We count on you each and every “Thirsty Thursday” Party for your feedback, every review you give, every email and direct message you send the Authors in our Community. Without your guidance and support we know that we would cease to exist. “THANK YOU!!!!”
As a small token of our appreciation we are going to try to do a few fun things for you over the next 4 weeks.
We are also starting a contest that will run the same length of time. There will be a Rafflecopter located on the Helping Hands Press blog that will have all the details. There are a lot of prizes:
Third Prize-6 paperbacks:Dark Enough To See The Stars, The Blizzard, The Christmas Wish, Mother Can You Hear Me?, Homeschool Co-ops 101, God,Me and a Cup of Tea
Fourth Prize-6 audio books- The Swaddling Clothes, The Desperate Road, Rio Oro, Once Upon A Christmas Eve, Neighbors V1, A Mended Heart
A Note from Peg: You can find my writings in the book compilations:, 12 Days of Christmas; Summer in Sweetland, and ‘Tis the Season in Sweetland. The individual titles in eBook are: Best Laid Plans, All Things Work Together, and Silver Bells and Candlelight.
HOPE you’ll check them out. And remember, to get the discount, you must enter THANKYOU upon checkout.
Thank you so much!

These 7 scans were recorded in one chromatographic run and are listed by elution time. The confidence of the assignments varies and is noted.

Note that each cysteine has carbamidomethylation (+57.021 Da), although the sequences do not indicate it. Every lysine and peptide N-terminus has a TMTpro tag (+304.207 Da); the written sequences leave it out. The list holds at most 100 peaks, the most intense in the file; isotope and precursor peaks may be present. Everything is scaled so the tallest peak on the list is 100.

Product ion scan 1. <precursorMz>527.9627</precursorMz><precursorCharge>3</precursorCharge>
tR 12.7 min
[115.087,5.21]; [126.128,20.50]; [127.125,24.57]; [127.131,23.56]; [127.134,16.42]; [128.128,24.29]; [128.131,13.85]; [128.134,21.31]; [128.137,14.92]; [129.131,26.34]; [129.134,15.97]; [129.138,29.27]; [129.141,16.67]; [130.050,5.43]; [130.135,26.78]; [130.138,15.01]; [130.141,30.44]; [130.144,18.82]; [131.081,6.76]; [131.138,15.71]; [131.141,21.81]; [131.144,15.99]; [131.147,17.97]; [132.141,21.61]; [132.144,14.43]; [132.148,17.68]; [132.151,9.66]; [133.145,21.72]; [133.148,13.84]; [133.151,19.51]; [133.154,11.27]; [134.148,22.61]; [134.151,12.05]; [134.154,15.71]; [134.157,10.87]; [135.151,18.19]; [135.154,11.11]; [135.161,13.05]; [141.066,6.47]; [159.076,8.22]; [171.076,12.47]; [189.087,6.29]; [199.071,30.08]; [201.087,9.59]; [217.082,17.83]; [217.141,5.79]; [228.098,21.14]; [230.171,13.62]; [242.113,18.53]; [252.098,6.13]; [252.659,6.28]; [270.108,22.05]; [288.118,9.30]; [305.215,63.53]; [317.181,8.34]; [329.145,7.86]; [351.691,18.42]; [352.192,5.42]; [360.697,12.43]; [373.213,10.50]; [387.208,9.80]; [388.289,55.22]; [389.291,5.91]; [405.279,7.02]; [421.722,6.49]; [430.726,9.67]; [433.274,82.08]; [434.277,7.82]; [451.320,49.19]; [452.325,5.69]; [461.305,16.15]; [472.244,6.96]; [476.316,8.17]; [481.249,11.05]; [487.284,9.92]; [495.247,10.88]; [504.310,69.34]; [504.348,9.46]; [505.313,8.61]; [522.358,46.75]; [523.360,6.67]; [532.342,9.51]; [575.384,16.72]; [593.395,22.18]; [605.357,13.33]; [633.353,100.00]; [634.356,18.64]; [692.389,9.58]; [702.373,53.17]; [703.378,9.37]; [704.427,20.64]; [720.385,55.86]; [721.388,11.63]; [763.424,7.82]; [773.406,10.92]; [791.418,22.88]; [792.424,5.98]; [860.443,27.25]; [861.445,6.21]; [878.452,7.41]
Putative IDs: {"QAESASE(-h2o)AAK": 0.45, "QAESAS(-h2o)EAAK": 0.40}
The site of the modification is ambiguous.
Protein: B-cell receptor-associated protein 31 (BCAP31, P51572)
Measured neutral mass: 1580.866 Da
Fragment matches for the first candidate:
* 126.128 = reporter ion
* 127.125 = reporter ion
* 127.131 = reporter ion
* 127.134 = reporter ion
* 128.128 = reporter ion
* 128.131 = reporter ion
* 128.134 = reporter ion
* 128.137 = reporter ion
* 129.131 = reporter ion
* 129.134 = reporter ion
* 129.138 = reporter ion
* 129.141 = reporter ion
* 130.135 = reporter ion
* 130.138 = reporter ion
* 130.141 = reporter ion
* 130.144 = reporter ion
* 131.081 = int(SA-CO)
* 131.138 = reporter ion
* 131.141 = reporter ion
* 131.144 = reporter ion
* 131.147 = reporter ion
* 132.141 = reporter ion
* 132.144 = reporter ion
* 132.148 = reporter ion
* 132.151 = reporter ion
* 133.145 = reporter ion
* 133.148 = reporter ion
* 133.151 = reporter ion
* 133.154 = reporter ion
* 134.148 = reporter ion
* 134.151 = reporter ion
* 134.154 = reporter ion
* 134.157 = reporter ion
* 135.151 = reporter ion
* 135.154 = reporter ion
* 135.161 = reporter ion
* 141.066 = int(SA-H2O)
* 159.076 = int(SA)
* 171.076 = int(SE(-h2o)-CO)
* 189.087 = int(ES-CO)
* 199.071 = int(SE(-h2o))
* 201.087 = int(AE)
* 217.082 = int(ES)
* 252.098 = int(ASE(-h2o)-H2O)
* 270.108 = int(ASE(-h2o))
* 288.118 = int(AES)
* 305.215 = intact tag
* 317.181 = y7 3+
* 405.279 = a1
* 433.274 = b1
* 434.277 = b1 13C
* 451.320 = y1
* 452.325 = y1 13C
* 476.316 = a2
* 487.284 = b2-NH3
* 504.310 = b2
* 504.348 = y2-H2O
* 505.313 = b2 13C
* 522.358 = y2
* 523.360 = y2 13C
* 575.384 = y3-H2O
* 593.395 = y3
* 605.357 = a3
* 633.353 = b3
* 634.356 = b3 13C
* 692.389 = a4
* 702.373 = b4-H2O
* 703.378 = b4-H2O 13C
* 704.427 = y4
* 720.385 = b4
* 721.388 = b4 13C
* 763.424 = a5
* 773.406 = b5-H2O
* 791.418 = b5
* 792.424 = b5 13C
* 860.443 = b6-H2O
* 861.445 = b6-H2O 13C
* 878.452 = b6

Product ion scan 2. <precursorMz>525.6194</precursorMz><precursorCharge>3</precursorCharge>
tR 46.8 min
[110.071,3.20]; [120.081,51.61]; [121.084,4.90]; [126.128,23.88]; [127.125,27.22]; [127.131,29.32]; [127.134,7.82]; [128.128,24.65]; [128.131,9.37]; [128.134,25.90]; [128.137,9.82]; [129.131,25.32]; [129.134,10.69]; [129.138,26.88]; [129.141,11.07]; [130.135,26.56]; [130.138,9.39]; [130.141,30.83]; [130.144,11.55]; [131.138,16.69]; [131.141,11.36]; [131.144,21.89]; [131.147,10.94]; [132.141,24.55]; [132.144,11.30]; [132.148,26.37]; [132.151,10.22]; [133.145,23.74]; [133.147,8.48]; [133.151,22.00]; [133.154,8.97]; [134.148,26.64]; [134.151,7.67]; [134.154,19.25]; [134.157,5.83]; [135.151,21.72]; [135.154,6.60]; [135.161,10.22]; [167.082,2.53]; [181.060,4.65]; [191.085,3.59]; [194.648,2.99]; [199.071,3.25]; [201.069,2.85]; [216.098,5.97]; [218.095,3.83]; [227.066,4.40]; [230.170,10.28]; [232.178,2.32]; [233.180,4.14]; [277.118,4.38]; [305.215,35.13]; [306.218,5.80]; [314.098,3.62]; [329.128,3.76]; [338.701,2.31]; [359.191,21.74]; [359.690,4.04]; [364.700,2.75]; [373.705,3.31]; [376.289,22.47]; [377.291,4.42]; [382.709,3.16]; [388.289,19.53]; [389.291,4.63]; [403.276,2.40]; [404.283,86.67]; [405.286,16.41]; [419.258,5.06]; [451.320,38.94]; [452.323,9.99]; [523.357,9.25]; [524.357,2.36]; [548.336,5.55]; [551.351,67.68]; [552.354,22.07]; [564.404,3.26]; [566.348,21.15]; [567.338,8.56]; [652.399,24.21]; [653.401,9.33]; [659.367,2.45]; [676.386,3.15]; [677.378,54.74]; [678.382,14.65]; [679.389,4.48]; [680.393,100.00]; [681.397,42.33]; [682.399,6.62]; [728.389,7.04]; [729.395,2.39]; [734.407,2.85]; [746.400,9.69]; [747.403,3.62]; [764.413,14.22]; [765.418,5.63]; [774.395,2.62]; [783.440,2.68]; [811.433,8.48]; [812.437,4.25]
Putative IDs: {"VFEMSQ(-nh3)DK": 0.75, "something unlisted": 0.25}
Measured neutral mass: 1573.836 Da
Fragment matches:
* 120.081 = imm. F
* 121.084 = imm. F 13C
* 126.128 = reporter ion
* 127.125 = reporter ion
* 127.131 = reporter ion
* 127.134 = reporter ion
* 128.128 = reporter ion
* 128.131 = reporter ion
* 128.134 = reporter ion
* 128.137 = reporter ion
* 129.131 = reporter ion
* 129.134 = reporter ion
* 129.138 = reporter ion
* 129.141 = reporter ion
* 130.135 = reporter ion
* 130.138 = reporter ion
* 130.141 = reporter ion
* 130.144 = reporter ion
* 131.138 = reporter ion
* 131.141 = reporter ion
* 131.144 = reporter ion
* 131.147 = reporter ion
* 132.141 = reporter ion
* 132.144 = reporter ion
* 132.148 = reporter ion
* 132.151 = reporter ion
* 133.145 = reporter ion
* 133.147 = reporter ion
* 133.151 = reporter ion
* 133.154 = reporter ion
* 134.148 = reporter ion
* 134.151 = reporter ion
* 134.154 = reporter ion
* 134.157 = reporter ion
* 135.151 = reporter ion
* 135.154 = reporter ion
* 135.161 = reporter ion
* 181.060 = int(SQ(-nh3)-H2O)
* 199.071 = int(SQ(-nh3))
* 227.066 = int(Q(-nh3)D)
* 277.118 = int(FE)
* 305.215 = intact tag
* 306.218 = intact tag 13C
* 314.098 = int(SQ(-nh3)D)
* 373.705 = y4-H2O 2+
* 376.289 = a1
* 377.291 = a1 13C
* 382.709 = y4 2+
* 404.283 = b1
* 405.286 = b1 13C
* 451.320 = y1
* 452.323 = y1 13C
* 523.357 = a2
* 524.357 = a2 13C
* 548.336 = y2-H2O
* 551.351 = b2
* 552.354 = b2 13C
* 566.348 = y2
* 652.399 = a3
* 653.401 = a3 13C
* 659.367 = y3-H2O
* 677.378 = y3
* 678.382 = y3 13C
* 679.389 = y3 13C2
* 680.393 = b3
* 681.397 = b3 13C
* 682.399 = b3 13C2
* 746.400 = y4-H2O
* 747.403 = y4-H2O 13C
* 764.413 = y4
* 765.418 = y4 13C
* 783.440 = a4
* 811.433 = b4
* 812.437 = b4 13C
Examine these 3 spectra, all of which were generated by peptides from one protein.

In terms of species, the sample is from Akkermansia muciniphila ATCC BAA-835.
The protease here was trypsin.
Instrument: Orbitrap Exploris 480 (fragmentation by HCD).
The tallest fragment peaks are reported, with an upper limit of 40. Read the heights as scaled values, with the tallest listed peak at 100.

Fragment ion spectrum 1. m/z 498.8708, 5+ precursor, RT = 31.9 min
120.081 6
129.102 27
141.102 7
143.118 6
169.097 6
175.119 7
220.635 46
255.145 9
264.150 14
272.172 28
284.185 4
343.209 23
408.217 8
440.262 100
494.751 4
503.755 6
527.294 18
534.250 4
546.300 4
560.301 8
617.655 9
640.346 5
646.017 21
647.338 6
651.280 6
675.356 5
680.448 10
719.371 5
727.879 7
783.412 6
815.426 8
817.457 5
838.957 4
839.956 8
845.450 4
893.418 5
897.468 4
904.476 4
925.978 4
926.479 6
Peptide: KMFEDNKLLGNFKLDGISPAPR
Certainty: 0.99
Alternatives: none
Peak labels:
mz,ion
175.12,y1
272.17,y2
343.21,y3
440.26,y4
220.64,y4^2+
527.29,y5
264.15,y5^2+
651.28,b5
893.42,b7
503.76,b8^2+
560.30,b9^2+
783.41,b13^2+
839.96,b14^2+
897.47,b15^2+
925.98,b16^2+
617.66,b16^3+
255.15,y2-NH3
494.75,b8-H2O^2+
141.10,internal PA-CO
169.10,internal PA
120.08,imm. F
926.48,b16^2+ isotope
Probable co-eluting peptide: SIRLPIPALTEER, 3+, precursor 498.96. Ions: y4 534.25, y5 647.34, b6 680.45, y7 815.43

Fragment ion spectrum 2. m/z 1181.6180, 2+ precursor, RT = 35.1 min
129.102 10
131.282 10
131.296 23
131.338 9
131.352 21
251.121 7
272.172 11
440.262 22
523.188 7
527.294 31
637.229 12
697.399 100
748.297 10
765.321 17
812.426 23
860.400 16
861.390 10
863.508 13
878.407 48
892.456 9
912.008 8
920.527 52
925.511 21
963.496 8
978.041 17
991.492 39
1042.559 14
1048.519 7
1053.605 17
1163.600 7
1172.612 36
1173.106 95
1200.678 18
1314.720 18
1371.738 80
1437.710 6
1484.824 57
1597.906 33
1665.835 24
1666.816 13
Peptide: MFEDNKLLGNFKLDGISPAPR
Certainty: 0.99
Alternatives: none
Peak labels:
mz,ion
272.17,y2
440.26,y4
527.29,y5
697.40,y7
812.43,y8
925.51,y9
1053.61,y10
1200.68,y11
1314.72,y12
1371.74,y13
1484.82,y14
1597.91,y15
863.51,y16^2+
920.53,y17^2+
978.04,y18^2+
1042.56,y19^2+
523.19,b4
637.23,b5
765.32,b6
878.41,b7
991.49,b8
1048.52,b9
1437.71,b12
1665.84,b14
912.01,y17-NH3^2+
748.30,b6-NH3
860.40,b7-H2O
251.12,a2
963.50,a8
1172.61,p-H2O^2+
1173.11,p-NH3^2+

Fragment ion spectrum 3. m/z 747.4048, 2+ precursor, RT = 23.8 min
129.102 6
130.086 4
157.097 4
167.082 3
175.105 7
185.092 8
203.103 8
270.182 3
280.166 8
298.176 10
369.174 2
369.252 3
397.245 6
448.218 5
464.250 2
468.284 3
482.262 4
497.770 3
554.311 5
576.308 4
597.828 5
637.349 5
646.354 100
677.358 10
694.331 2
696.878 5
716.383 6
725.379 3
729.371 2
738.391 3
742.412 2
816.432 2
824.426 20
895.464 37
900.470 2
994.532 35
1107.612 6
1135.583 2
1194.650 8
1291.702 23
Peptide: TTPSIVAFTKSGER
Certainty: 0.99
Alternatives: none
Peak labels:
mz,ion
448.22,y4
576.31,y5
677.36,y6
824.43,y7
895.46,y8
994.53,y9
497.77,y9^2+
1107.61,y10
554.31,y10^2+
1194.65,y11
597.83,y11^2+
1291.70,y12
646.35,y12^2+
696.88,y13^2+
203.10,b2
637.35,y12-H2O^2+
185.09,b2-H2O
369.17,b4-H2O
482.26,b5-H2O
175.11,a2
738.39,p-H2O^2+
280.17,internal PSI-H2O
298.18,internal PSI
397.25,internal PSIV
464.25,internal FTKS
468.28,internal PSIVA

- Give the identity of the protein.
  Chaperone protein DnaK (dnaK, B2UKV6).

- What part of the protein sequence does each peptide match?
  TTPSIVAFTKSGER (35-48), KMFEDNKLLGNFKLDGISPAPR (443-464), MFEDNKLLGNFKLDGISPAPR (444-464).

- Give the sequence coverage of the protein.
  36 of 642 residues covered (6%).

Monday, November 24, 2014
Wednesday, November 12, 2014
My publisher, Helping Hands Press, has organized a blog tour this month in recognition of Alzheimer’s and Dementia Awareness. Since I, personally, have had no experience or direct contact with this devastating, heart-breaking illness, I’ve asked a dear friend to share her story.
Please welcome Joy DeKok, and read about her journey
I’d known for months, but we hadn’t said anything. Maybe denial was easier, but honestly – we just didn’t talk about Mama. And when we talked to her, it was always about us. That’s how she was. And is.
Instead, we waited hoping it would get better. That her losses were temporary.
Then, it happened. She said to me, “Joy, something is wrong with my brain. Everything is all tangled up or gone. Please tell me what’s going on.”
Her words took my breath away, and I couldn’t ignore what I knew.
“Please, Joy. Please come over and tell me.”
So, I did.
“Mama, you have vascular dementia. After your big stroke, the doctor said this was a possibility.”
She looked at me, and all I could see was her fear.
“We went to that movie. You know the one,” she said.
“The Notebook,” I whispered.
“It’s going to be like that isn’t it?” she asked.
Looking her straight in the eye, I said, “Yes.”
She was very clear-minded that day so I asked her a favor. “Can I write about our journey into and through this on my blog and maybe share it with others too?”
Her hesitation was brief – about the length of two deep breaths. “Yes. But please, don’t show any pictures of me from now on. Promise me.”
Editor’s note: To honor her mother’s request, Joy chose this picture—one of her own—to illustrate the nature of this dreadful illness.
We didn’t cry together that day, which is strange. I guess we were hanging on to the shock of our circumstances for as long as we could. For me, it lasted until I got to the corner in my car.